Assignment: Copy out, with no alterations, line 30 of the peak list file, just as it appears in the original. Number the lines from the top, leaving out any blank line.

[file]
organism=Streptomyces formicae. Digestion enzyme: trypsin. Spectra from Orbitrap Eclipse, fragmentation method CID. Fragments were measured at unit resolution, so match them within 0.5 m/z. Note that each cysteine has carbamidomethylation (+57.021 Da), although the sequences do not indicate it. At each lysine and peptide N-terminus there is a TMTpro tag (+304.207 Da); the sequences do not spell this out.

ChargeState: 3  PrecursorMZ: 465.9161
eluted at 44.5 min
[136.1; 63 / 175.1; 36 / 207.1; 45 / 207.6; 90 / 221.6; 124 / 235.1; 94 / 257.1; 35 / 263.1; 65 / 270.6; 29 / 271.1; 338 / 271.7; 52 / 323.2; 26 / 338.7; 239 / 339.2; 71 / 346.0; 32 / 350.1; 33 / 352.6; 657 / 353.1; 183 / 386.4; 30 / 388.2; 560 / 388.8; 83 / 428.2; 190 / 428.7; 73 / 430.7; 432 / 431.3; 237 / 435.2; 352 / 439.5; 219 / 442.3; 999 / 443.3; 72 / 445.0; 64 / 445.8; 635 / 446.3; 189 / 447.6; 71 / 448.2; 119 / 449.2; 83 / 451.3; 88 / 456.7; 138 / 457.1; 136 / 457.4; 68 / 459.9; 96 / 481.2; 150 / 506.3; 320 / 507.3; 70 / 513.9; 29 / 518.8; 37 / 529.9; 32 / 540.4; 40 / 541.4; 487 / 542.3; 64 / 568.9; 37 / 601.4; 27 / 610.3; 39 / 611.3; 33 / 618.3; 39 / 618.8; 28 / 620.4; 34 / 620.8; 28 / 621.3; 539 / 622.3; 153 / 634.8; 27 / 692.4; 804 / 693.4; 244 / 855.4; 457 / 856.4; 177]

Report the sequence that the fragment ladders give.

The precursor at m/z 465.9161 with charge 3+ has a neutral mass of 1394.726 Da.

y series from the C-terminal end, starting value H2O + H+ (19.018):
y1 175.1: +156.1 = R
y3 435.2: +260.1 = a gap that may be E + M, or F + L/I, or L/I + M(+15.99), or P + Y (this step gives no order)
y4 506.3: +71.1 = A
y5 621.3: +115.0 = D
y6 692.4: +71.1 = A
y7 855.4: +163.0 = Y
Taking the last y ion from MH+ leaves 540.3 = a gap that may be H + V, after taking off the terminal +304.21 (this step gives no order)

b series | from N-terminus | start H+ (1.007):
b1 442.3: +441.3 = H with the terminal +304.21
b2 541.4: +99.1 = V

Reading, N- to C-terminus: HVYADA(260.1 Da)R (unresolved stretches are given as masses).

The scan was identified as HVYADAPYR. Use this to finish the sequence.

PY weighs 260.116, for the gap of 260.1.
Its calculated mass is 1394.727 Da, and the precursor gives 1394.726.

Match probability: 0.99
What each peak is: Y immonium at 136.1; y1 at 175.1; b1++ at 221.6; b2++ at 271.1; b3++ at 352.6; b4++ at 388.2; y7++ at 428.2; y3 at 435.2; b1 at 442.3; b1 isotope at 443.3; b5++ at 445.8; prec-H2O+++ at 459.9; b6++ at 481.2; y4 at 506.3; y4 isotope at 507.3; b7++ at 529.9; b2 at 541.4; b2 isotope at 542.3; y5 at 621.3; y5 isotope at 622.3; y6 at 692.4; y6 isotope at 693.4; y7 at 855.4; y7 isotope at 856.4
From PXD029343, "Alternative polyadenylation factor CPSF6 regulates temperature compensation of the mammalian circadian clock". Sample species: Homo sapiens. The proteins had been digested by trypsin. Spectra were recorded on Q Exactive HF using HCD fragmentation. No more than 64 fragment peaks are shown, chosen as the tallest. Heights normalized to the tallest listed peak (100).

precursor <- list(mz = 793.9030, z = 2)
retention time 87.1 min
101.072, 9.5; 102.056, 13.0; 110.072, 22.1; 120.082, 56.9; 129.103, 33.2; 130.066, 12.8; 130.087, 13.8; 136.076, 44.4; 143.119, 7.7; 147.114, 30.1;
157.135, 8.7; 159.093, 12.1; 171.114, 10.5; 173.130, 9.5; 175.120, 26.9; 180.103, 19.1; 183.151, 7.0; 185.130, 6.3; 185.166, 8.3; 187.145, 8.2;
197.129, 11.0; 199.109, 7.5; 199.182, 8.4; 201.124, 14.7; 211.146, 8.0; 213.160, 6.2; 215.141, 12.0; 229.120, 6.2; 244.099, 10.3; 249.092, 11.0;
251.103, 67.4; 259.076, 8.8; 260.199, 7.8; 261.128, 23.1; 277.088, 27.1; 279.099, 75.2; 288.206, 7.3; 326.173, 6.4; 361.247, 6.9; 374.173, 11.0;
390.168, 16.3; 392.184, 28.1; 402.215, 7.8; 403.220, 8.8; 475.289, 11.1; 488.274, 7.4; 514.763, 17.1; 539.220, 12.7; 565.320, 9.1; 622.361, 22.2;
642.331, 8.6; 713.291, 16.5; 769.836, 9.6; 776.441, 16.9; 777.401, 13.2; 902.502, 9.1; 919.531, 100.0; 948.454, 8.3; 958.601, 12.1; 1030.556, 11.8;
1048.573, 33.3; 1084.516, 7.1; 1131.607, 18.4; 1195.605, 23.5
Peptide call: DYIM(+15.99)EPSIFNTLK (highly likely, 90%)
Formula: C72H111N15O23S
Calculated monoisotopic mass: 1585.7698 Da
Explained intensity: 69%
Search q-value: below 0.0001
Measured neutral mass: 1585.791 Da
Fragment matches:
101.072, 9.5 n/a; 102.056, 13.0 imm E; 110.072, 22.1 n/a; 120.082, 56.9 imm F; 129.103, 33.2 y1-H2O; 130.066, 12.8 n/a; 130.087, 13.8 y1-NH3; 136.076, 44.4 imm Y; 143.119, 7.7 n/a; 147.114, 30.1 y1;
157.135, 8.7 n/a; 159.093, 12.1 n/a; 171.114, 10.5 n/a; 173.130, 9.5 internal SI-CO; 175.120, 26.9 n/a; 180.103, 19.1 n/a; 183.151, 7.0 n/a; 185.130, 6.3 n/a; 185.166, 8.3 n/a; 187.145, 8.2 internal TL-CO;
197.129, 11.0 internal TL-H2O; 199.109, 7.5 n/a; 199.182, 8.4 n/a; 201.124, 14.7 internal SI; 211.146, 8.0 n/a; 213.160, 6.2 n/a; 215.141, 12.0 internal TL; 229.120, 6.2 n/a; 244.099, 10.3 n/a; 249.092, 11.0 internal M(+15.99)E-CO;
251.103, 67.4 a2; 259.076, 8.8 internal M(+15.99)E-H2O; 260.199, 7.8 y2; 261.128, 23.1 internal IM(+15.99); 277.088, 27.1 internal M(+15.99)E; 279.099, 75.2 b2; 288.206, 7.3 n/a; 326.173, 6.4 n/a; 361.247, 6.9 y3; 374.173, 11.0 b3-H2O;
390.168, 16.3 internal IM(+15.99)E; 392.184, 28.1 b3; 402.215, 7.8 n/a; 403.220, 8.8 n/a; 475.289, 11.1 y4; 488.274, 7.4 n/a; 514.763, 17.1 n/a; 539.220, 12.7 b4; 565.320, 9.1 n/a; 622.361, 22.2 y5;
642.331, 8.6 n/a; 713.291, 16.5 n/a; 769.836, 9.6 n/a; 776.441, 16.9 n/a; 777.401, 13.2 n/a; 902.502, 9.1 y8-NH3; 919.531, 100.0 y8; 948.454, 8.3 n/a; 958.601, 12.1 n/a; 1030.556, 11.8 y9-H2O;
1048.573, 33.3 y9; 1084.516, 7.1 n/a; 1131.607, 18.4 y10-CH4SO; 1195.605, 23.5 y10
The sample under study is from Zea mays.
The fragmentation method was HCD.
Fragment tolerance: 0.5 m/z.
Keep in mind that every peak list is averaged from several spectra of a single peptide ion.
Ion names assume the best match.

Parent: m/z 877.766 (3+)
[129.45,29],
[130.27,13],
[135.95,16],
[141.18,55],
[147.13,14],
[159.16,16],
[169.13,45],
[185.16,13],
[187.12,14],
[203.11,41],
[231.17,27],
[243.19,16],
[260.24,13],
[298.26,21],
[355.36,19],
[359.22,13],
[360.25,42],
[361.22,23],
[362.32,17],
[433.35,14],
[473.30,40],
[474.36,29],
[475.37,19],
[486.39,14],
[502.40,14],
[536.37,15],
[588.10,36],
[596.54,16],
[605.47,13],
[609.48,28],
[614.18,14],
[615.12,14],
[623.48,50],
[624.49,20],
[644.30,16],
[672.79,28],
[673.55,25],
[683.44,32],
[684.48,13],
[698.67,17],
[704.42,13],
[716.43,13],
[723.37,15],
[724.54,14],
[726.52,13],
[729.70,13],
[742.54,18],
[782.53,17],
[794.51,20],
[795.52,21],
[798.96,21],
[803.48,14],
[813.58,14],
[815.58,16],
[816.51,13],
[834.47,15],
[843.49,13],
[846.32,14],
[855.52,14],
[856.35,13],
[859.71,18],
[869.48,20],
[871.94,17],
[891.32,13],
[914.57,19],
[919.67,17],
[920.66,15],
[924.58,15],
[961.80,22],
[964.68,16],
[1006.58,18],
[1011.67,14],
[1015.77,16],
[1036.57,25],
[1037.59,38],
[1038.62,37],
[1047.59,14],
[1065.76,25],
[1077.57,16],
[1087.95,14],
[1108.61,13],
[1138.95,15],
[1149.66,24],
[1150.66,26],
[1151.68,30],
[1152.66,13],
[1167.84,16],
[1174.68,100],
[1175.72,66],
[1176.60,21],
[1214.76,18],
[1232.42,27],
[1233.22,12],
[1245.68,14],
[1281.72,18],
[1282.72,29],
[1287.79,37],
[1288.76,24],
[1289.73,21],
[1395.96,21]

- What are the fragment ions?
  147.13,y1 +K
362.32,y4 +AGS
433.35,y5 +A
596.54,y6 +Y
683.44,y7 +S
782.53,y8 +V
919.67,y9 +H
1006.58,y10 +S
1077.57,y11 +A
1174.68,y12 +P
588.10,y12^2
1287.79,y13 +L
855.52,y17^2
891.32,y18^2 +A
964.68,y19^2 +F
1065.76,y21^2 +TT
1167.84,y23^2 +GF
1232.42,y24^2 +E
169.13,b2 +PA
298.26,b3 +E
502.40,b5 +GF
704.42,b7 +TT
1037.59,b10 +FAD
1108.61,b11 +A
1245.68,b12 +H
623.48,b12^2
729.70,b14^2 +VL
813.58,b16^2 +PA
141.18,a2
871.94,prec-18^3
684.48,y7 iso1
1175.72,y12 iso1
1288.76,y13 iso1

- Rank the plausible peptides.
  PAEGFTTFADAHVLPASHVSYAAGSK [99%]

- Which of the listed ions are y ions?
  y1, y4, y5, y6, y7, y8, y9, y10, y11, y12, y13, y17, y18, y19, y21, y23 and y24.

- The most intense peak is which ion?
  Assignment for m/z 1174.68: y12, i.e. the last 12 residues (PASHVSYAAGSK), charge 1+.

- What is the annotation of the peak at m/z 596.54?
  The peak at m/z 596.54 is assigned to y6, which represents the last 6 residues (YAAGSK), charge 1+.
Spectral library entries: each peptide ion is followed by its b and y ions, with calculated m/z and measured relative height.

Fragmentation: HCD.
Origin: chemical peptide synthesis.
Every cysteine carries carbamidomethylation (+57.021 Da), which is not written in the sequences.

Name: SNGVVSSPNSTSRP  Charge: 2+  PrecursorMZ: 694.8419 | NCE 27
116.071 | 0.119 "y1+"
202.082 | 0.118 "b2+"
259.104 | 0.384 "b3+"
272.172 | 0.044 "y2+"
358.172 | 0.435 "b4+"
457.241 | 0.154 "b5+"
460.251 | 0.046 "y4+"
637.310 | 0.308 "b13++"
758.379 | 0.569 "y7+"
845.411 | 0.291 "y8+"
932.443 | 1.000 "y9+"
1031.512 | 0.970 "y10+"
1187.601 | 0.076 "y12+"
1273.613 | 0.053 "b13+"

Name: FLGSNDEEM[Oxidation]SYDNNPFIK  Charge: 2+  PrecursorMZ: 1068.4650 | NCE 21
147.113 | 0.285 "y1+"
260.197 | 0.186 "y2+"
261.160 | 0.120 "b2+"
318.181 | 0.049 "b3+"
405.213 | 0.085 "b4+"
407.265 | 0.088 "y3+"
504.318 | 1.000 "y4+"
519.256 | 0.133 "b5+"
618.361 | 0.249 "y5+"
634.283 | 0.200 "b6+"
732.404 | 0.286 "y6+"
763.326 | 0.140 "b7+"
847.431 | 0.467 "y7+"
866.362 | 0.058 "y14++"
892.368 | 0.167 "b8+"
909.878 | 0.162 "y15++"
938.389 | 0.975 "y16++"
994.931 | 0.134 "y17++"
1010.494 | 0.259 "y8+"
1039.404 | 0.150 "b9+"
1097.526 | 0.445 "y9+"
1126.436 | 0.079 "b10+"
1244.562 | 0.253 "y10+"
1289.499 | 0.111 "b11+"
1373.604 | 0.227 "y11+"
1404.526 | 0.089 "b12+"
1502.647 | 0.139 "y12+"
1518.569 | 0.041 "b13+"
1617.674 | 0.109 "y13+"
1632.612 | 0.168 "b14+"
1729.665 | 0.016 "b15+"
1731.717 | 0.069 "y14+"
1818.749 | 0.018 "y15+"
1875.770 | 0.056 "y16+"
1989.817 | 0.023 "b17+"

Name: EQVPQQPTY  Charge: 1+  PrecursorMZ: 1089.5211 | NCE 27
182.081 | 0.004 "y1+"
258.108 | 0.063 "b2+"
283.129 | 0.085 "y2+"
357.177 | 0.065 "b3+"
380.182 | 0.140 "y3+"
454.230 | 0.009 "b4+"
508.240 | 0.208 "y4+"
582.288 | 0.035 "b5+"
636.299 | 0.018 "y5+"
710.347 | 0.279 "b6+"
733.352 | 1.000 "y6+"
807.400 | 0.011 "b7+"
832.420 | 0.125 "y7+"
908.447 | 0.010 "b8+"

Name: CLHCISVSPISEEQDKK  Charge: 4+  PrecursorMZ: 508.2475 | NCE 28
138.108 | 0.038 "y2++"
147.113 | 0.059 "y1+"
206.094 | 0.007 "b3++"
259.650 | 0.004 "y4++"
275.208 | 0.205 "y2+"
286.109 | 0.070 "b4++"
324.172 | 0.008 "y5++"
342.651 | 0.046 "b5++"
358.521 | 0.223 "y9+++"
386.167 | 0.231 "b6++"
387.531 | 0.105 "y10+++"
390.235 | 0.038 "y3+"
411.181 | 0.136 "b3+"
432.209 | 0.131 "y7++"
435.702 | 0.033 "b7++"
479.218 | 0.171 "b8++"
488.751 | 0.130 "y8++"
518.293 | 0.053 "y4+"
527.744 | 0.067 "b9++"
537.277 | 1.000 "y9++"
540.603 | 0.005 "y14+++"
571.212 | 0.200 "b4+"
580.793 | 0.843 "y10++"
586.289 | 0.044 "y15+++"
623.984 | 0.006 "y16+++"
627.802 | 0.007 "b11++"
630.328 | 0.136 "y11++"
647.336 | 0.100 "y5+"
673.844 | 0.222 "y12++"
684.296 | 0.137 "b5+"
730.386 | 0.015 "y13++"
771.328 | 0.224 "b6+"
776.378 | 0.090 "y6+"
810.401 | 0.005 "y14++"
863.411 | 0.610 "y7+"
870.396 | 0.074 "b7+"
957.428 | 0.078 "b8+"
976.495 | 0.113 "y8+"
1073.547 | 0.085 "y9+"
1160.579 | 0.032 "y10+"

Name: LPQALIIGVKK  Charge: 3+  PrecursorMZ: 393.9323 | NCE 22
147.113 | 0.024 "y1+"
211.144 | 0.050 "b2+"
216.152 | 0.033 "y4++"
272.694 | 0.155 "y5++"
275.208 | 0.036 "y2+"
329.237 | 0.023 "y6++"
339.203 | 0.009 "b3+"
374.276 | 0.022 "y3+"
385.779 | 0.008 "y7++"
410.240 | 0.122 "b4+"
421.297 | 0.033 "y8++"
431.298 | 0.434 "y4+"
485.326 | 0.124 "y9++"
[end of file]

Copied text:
251.103, 67.4; 259.076, 8.8; 260.199, 7.8; 261.128, 23.1; 277.088, 27.1; 279.099, 75.2; 288.206, 7.3; 326.173, 6.4; 361.247, 6.9; 374.173, 11.0;